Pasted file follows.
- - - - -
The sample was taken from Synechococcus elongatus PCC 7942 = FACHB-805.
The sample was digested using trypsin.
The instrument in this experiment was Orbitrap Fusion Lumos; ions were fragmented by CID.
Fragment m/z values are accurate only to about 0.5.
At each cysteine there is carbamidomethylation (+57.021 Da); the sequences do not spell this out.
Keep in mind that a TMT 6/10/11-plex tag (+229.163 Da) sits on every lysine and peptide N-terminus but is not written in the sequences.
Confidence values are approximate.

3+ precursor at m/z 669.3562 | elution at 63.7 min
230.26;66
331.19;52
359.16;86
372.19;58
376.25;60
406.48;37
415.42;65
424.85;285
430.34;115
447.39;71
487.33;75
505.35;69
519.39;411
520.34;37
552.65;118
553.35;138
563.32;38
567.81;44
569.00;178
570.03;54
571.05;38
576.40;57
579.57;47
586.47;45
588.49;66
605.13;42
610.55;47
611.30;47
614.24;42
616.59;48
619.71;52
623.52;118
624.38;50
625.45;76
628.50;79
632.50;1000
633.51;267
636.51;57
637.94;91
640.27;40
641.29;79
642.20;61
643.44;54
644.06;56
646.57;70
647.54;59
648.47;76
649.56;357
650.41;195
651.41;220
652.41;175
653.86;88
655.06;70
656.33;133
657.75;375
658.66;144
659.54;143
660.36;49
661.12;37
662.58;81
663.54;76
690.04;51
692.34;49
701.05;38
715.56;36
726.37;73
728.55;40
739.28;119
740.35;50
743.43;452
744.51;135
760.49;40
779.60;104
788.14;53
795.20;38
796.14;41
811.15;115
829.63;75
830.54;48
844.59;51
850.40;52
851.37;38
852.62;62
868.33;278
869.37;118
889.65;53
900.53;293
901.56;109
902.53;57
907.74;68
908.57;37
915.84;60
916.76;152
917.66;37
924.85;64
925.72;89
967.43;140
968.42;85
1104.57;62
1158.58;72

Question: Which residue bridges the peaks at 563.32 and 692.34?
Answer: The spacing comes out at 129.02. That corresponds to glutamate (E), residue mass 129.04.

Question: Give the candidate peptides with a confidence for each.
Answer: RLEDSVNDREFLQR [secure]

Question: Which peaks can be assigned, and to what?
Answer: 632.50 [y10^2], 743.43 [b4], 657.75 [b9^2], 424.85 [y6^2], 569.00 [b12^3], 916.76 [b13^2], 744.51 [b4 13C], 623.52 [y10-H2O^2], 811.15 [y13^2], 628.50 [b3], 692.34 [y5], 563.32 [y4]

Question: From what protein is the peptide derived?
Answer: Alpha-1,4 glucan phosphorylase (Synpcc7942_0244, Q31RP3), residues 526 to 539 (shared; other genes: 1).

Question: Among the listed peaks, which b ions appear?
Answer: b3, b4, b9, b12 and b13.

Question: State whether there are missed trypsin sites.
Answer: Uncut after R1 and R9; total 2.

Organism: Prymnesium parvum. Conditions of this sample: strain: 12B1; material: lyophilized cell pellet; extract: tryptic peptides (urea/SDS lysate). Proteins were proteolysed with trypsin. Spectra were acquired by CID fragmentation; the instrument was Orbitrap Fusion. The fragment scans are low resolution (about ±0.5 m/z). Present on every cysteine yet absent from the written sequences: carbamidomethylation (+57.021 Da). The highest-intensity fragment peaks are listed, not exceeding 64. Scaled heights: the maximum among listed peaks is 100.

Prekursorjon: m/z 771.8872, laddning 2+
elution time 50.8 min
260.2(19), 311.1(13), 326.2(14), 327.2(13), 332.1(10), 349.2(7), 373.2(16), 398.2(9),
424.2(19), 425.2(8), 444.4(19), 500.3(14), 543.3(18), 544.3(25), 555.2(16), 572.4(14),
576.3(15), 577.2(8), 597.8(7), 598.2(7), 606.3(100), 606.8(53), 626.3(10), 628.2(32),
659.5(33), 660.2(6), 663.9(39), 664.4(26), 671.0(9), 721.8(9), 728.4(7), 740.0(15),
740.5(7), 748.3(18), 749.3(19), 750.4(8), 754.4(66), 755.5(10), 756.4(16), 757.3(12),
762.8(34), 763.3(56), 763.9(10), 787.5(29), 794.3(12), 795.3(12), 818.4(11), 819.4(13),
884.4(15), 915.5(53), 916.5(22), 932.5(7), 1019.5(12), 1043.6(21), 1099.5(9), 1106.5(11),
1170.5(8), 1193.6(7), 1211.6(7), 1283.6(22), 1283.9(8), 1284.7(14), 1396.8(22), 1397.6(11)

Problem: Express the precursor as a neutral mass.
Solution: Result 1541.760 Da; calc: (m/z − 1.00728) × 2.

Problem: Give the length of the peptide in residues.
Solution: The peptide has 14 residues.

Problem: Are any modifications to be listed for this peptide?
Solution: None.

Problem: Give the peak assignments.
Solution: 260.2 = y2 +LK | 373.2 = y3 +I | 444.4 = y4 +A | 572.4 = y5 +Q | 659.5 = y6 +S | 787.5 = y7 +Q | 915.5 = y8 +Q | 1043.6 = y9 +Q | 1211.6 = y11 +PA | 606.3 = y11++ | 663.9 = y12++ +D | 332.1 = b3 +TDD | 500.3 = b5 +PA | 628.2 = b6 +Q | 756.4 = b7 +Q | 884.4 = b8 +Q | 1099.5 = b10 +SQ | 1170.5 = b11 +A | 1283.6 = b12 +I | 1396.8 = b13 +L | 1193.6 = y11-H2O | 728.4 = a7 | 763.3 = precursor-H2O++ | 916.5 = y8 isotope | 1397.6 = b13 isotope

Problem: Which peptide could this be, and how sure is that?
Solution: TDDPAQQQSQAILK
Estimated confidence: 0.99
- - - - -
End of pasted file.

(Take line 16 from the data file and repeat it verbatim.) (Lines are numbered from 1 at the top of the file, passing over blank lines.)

424.85;285